You’re millions in debt. You have zero credit. You have no source of income. And no one trusts you enough to do business with you.
What do you do? That was the dilemma facing Alexander Hamilton when he stepped into his job as America’s first Secretary of the Treasury.
With extraordinary clarity of mind, Hamilton hit upon a radical solution: he founded the United States Coast Guard, which celebrates its 232nd birthday on August 4.
With the fledgling nation owing $54 million dollars after the War for Independence, Hamilton boldly assumed an additional $25 million in state debt. By doing so, he gained the legal and moral authority to collect import tariffs on behalf of the national government. Next he created the Coast Guard — originally called the Revenue Marine — which provided the means for collecting those tariffs.
It was more complicated than it sounds. Under British rule, smuggling had been considered an act of American patriotism. Even after the British had been sent packing across the Atlantic, evading tariffs remained part of the national mindset.
What’s more, runners had become highly skilled at evading tax collectors. The government responded by hiring former smugglers to spot runners and commissioned ten cutters — small sailing craft built for speed and agility — to enforce import laws.
In this way, tariffs and seized contraband became the country’s first source of revenue to fund administrative services, shore up the collapsing value of paper money, manage the national debt, and establish international credit. Once the Slave Trade Act was passed in 1794, the Revenue Cutter Service also intercepted slave ships to stem the tide of human trafficking.
The Coast Guard also met the threat of French privateers sent to seize American merchant ships in 1800 and supported the newly formed U.S. Navy in the War of 1812. It subsequently added humanitarian search and rescue missions to its enforcement duties. Its 80,000 active duty personnel, reservists, and auxiliarists help keep our coastlines safe and our borders secure to this day.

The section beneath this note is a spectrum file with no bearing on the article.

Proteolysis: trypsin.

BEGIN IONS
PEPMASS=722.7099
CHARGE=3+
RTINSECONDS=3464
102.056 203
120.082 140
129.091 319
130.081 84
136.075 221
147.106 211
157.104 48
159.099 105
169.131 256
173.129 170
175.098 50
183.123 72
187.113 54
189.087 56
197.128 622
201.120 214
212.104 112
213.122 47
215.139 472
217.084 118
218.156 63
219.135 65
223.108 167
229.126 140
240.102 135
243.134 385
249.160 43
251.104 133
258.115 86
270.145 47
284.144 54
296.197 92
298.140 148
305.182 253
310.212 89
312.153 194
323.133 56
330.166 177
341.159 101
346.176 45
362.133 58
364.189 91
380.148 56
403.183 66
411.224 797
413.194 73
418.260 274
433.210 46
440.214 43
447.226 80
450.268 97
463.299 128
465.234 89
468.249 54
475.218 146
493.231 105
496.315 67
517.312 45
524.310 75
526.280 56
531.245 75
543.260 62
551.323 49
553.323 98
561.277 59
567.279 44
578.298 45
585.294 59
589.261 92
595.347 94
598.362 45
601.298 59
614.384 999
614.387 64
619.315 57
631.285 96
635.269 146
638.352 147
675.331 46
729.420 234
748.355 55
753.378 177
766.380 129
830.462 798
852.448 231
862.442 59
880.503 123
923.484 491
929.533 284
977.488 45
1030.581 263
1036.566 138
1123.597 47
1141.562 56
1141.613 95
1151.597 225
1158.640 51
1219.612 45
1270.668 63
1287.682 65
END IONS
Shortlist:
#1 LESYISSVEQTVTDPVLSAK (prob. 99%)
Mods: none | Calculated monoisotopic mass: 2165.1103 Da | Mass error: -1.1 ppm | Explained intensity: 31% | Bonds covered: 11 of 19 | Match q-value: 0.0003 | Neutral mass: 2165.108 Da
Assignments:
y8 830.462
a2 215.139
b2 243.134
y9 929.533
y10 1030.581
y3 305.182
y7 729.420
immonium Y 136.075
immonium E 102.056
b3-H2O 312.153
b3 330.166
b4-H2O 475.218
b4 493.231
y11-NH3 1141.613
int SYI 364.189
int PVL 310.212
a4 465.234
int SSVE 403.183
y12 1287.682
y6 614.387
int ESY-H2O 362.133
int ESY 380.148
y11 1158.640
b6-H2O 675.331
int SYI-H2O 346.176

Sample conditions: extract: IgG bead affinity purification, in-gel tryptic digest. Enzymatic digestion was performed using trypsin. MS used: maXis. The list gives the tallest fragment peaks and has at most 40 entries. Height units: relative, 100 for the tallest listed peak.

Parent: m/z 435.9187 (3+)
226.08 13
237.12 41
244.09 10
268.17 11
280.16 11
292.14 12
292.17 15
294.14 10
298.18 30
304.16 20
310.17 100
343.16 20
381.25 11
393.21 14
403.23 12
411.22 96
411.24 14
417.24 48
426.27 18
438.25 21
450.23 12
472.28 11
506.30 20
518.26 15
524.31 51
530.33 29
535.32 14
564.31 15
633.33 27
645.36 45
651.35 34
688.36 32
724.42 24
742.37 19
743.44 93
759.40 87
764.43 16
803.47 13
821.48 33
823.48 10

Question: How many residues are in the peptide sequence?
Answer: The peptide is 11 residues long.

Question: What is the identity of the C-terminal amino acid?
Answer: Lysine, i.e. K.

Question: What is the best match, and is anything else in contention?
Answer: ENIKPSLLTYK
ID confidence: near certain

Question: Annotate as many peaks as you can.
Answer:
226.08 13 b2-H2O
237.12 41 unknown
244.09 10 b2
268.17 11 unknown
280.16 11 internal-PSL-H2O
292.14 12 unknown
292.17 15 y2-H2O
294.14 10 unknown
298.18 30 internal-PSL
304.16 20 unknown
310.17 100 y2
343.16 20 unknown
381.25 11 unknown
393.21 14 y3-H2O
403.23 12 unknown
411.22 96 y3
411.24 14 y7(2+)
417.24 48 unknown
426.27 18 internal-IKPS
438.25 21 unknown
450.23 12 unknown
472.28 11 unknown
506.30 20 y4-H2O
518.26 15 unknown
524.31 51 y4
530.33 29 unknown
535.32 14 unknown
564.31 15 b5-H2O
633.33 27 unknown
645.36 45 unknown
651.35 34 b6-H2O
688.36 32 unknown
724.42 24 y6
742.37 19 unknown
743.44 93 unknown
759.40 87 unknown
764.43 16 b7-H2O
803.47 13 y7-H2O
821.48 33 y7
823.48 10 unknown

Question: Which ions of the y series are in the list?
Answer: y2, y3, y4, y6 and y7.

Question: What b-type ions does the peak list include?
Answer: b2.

A lesson in ethical leadership
The structure of the early Coast Guard was a model of organizational intelligence and efficiency. Captains were allowed considerable autonomy “to seize vessels and goods in the cases in which they are liable to seizure for breaches of the Revenue laws.” To protect against abuse of power, Alexander Hamilton instilled in the institution an ethic of enlightened purpose, urging captains to “always keep in mind that their countrymen are freemen, and, as such, are impatient of everything that bears the least mark of a domineering spirit.”
In other words, he gave his agents a free hand while impressing upon them their responsibility to honor core values and hold themselves to a higher standard of conduct. The willingness to show trust in the pursuit of worthy goals for the common good sparks the magic that drives any successful enterprise.
Hamilton’s political enemies accused him of overreaching and charged him with secretly plotting to impose a new monarchy. Fortunately, the more self-possessed President Washington allowed his Treasury Secretary a free hand, trusting Hamilton’s wisdom and instincts. History testifies to the sound judgment of both.
It’s easy to cast aspersions, impugn character, and level accusations. It’s much harder to cultivate the forward thinking required to formulate innovative yet viable solutions to intractable problems.
The ethical mindset compels us to listen to opposing points of view and weigh differing perspectives without letting ourselves get boxed in by ideology or limiting beliefs. The willingness to entertain possibilities, to explore novel ideas, to take bold steps tempered by prudence and deliberation — these are the hallmarks of inspired leadership guided by a well-calibrated moral compass.
Ethical leadership earns loyalty and trust, which are the foundation of success in all our undertakings according to every metric. Moreover, it inspires ethical followership, thereby promoting a culture that is both self-sustaining and self-supporting in business, family, and community.
Thank you to all who serve to keep us safe and secure.